# Homework Help: Roots and coeffecients of polynomial equations

1. Mar 2, 2010

### olee

1. The problem statement, all variables and given/known data
One root of 2x2-kx+k=0 is twice the other. Find K. (assume k is not 0)

2. Relevant equations
not sure what this means.

3. The attempt at a solution

$$\alpha$$+$$\beta$$=$$\frac{-b}{a}$$

$$\alpha\beta$$=$$\frac{c}{a}$$

then i tried

$$\alpha$$=2$$\beta$$ then substituted in..

2x2-3$$\beta$$+$$\alpha\beta$$=0 and now im stuck

im not sure if this is right way to do this

2. Mar 2, 2010

### Staff: Mentor

Let r and 2r be the two roots. Substitute each one in your equation. That will give you two equations in two unknowns - r and k. Solve the two equations simulataneously for these variables.

3. Mar 2, 2010

### olee

thanks for reply. which equation are you mentioning?

4. Mar 2, 2010

### Staff: Mentor

The only equation you were given, and the one whose roots you are trying to find.
2x2 - kx + k=0

5. Mar 2, 2010

### olee

thanks for reply. but i still have two unknowns and i can't solve

edit: and i still have the x at the start of that equation. all i know is 'a' (which is 2)

6. Mar 2, 2010

### Staff: Mentor

You should have two equations in the two unknowns. Solve these equation simultaneously to find r and k.

7. Mar 2, 2010

### olee

by substituting in, do you mean where the -k is (which is b) i substitute in 2r+4r? (to get this i had r+2r = -$$\frac{b}{2}$$)

and then where the +k is (which is c) i substitute in 4r2? (to get this i rearranged 2r2=$$\frac{c}{2}$$

8. Mar 2, 2010

### olee

edit: was to remote the extra bracket

9. Mar 2, 2010

### Staff: Mentor

What I'm saying is that you should ignore the equations you have with alpha and beta and a and b, and focus on the equation you're trying to solve, 2x2 - kx + k = 0.

You are given that r and 2r are roots of this equation, so if you replace x by r you'll get one equation, and replace x by 2r, you'll get another equation. These two equations will be in terms of r and k.

Solve those two equations simultaneously for r and k.

10. Mar 2, 2010

### epenguin

You got the equation

2x2-3$$\beta$$+$$\alpha\beta$$=0

In the 2nd term here you have used the information you are given (one root is twice the other) and in the third term you haven't yet.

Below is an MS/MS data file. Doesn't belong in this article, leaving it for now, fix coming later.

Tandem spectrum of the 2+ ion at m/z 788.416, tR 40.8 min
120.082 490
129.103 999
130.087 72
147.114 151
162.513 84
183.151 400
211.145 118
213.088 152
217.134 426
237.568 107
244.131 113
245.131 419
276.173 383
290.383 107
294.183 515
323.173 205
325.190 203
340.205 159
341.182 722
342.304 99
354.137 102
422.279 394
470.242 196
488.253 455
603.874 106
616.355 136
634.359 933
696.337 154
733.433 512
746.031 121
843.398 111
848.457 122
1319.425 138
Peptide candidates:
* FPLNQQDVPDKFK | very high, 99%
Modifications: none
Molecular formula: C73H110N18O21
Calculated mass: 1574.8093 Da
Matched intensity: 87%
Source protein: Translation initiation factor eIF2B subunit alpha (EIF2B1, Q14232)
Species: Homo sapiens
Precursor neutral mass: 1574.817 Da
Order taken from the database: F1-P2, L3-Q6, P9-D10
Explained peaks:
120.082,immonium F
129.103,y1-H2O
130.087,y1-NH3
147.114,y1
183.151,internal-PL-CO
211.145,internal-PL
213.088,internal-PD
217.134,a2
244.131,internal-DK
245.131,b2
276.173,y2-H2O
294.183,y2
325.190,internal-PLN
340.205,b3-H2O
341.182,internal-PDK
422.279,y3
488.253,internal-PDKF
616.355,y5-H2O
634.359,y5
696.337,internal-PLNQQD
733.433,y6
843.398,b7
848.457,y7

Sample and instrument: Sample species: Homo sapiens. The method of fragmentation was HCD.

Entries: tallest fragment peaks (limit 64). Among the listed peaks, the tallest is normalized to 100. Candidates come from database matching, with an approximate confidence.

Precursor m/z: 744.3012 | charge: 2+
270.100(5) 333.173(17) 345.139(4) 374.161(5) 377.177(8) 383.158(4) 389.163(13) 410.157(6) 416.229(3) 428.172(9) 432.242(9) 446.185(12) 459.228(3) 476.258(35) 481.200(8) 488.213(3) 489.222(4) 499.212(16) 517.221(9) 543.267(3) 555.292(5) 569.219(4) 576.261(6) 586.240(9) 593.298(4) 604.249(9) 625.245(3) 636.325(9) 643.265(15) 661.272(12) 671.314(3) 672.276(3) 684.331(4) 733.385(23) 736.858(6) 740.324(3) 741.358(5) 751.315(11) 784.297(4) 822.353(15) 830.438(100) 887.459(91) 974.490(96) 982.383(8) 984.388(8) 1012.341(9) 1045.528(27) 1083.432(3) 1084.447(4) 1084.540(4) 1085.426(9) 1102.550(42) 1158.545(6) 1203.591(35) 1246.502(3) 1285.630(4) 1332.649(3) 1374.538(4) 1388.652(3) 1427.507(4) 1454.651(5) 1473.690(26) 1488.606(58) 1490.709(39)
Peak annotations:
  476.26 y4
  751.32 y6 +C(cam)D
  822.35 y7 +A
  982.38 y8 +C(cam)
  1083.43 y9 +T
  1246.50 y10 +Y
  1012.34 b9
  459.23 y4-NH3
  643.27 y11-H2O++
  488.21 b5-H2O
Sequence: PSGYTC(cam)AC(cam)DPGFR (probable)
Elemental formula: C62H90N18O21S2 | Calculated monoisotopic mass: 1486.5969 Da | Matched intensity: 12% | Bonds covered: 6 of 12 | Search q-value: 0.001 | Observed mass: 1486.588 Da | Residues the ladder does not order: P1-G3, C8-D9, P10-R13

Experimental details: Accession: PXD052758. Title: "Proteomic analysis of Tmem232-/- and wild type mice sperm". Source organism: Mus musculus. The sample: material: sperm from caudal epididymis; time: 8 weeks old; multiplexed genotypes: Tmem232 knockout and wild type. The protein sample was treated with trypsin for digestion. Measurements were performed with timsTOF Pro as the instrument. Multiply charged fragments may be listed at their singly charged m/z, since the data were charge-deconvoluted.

Oh, and you must have meant

2x2- 3$$\beta$$ x + $$\alpha\beta$$=0

Last edited: Mar 2, 2010
11. Mar 2, 2010

### olee

thanks for reply. doing this way i made the two equations equal eachother (2r2-kr+k = 8r2-2kr+k
ended up with r=$$\frac{6}{k}$$ and i can't solve that because of two unknown variables.

thanks for reply. this method i ended up with 2x2-3$$\beta$$x+2$$\beta$$2

12. Mar 2, 2010

### Staff: Mentor

I get r = k/6 (not 6/k) or r = 0.

If r = 0, then 2r = 0, so what is k?
If r = k/6, then 2r = k/3, so what is k?

13. Mar 2, 2010

### olee

thanks for reply. yeah i got r=k/6 (i mistyped)

If r = 0, then 2r = 0, so what is k? k=0
If r = k/6, then 2r = k/3, so what is k? plugged r=k/6 back into original equation and got k = 9 or 0.. right?

EDIT: made a mistake, recalculated and got 9 and 0

14. Mar 2, 2010

### epenguin

It is usually less confusing to work with an equation whose leading coefficient is 1. So better to divide your initial equation by 2. So use

x2 - kx/2 + k/2

A quadratic with one root twice the other is

x2-3$$\beta$$x+2$$\beta$$2

I think you had the idea of that but the leading coefficient caused you confusion. You should easily be able to see your last result must be wrong; do not accept any reult without checking it against your original problem.

Last edited: Mar 2, 2010
15. Mar 2, 2010

### olee

so how do i solve it from here? im really confused..

16. Mar 2, 2010

### epenguin

Any, in other words every, quadratic with one root twice the other is of form

$$x^2-3\beta x+2\beta^2$$ (1)

(a result you got but for a little mistake.)

You are told

$$x^2 - \frac{kx}{2} + \frac{k}{2}$$ (2)

is a quadratic with one root twice the other.

So (2) must be of form (1). Or if you like identical to it for all x. So do you see how to compare them (remembering similar exercises you've probably done before for identical expressions)?

Last edited: Mar 2, 2010